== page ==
by B.B. Pelletier

You readers seem appreciative of the vintage airguns I show you from time to time, so today I want to show you something else that’s old and wonderful. The Beeman SS2 is a short scope made for Beeman by Japanese scope manufacturer Hakko. When it sold from the mid-1980s until well into the ’90s, it was part of a trio of short scopes Beeman offered. The SS1 was a 2.5×16 scope that was the smallest of the trio and the SS3 was a 1.5-4×16 scope that was just a quarter-inch larger. The SS2 was the largest and most feature-filled of the three.


The Beeman SS2 short scope looks right on this Diana model 27. It would need some kind of scope stop to stay in place.

At just a quarter-inch under seven inches long, the SS2 was one of the shortest scopes of its day. It was available as a 3x and a 4x fixed-power scope. Both had 21mm objectives; and because the mounts were built-in, their entire optical package was the same size. Despite being smaller than a one-inch tube, the SS2 has a bright exit pupil and the image appears full-sized.

The SS2 had adjustable parallax, and I was surprised when researching this report to discover that it went down to LESS than 5 yards! My own example seems clear at 12 feet. Shades of an early Bug Buster. In fact, it was the SS2 that primed me for the Leapers compact scopes when I first saw them at the 1996 SHOT Show. They were priced in the $35-50 range back then, while the SS2 was selling for $305 to $370! Yes, the SS2 was expensive.


AO rings goes well past the 5-yard mark. This scope is clear enough to see screw threads from 12 feet away. An early Bug Buster?

Illuminated reticle
The top-of-the-line SS2, designated as SS2L, came with an illuminated reticle. In those days, illuminated reticles were not common, so this was considered an important feature. Of the three SS2 scopes I’ve owned over the years, one had the illuminated reticle, plus I had all the color filters that went with it. The reticle was illuminated by a skylight overhead that brought ambient light to the reticle. Colored filters let the user change the reticle color to suit personal taste. There was no electric illumination, but a frosted dome was screwed over the skylight to gather ambient light from every direction. This proved very effective until the ambient light failed altogether.

Optically, the SS2 is a bright, clear scope. The low magnification guarantees that to a great extent, just as it does the close focus, but the optics were still very good for their day. Collectors will still pay premiums to get these scopes for their small bright optics, though I have to observe that a Leapers 4×40 Tactedge scope is just as bright and clear.

Integral mount
Another good feature of the SS2 is its integral mount. The 11mm jaws are held parallel by a set of pins that can be swapped to fit any size base in the 9.5mm to 13.5mm range that 11mm scope bases may be. Different length pins held the tops of the base farther apart or closer together and allowed the base jaws to be perfectly parallel and square to the receiver. Because the scope and mount are one, the scope tube cannot be rotated to level the reticle, so being square to the receiver is important. Many of the scopes that still exist will not have their pins any longer, so look for them if you want a complete set.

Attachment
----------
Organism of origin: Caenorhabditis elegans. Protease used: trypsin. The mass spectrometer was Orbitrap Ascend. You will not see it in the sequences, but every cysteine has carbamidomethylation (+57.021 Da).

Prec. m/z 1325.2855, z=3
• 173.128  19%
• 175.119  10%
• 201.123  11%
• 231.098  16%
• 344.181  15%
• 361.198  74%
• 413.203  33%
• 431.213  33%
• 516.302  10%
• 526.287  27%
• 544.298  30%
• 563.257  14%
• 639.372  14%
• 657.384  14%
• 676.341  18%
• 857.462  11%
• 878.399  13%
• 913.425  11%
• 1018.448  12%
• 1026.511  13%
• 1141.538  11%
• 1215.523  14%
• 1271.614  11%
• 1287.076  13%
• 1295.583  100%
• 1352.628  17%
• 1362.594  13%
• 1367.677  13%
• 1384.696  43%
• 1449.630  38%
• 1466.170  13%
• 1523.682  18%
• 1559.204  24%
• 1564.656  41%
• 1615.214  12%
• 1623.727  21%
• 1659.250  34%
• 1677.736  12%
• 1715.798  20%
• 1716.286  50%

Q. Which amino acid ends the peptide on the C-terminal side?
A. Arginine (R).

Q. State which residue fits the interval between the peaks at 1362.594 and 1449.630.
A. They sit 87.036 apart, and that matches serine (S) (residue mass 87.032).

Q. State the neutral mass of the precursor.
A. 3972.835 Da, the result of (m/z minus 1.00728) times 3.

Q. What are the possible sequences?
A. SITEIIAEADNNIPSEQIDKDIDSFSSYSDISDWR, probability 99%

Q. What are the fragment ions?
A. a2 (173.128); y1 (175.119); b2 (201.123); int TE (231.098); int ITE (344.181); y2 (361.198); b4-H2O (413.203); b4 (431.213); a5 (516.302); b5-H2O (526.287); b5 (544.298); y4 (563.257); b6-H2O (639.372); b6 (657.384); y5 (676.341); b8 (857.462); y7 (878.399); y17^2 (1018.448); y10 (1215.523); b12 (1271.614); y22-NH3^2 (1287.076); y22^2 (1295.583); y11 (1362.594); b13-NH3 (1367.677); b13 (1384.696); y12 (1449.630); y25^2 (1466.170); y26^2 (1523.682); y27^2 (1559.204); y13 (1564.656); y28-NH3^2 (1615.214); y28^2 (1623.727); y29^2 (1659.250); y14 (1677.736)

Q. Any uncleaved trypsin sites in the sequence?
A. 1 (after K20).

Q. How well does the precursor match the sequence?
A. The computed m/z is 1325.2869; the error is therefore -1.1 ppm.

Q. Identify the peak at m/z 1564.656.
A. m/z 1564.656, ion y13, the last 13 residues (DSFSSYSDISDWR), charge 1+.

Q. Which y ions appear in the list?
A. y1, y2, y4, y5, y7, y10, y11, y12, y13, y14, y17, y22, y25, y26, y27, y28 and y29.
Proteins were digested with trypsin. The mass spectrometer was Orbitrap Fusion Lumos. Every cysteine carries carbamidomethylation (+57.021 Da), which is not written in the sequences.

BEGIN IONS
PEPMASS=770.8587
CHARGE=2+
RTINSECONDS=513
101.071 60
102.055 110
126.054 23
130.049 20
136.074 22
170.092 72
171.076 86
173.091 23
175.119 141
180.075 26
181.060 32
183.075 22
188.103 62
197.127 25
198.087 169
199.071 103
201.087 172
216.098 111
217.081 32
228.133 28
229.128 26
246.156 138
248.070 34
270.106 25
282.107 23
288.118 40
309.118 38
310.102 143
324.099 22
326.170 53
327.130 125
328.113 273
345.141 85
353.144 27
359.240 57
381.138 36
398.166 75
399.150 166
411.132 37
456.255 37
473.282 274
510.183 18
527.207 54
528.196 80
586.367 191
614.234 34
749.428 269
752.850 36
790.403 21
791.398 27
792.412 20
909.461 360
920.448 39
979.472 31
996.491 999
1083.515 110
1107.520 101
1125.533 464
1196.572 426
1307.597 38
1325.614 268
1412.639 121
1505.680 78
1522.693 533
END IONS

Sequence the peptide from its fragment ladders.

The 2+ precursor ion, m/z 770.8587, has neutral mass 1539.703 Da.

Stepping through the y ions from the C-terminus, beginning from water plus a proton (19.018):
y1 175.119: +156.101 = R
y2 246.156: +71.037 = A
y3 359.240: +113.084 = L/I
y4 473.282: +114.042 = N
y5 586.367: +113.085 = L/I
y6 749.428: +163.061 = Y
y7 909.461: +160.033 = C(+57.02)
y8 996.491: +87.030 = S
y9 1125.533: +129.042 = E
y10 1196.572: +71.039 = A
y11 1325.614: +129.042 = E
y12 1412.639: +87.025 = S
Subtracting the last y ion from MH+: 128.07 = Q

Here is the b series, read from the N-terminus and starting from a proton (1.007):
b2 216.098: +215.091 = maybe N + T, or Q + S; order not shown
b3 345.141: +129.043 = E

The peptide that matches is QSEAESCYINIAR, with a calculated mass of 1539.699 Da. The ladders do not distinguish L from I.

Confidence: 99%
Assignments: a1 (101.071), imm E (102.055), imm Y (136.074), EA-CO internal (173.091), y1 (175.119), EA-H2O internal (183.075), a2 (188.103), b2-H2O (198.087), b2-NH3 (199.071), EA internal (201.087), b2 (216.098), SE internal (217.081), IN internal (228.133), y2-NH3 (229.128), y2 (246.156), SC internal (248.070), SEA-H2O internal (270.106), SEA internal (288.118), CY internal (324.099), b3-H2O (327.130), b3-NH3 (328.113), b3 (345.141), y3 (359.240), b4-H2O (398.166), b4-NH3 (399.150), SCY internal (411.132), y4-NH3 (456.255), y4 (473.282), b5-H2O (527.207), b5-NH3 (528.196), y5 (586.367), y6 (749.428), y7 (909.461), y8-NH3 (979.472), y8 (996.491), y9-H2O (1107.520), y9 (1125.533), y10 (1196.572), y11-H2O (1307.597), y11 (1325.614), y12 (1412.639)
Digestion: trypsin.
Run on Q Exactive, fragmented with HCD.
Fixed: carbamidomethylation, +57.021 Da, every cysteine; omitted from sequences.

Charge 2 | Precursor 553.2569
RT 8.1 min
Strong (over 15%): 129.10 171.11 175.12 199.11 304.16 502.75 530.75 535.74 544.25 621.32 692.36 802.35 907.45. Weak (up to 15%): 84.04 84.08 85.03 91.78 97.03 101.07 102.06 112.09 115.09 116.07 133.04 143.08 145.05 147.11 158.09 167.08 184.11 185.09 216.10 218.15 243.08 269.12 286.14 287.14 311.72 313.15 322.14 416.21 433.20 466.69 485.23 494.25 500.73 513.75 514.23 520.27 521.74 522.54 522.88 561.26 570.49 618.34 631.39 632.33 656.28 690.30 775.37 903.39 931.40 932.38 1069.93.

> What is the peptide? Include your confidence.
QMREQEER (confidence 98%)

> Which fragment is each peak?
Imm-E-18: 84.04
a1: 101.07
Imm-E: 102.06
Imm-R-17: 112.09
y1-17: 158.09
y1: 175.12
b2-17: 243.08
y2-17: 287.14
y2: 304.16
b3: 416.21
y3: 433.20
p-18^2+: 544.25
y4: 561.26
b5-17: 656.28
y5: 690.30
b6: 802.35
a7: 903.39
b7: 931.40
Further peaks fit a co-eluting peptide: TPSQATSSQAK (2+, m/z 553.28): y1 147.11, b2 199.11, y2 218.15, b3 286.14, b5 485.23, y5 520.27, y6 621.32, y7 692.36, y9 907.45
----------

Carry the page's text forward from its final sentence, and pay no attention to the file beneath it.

Here’s the thousand-word picture. The pin you see is one of two (the other one is still in place) at the top of the mount to keep the jaws parallel and the scope reticle aligned. Every scope came with a set of pins of different lengths for different width scope bases.

The one drawback of this scope is the lack of a scope stop. It’s ideal for pneumatic and CO2 guns, but there’s nothing to prevent it from moving in the rails of spring-piston guns. However, there are many solutions for that. You can use either a separate scope stop, which will position the eyepiece farther forward. That must be taken into account. Or you can jam something in the scope stop holes on the gun and have it make contact with the integral scope base. That isn’t the best solution, but it could be made to work in a pinch.

The duplex reticle was fine for the lower magnification offered by the scope, but many would find it coarse today. It’s certainly not a target reticle.

Though the years have passed and other great scopes have entered the market, airgunners still hold the SS2 in high regard. It continues to command a value of several hundred dollars in trades at airgun shows. I have no idea what one is actually worth today, but I think it’s more a case of what someone is willing to pay. Usually, it’s safe to say that optics keep getting better with time, but this is one scope that may be an exception.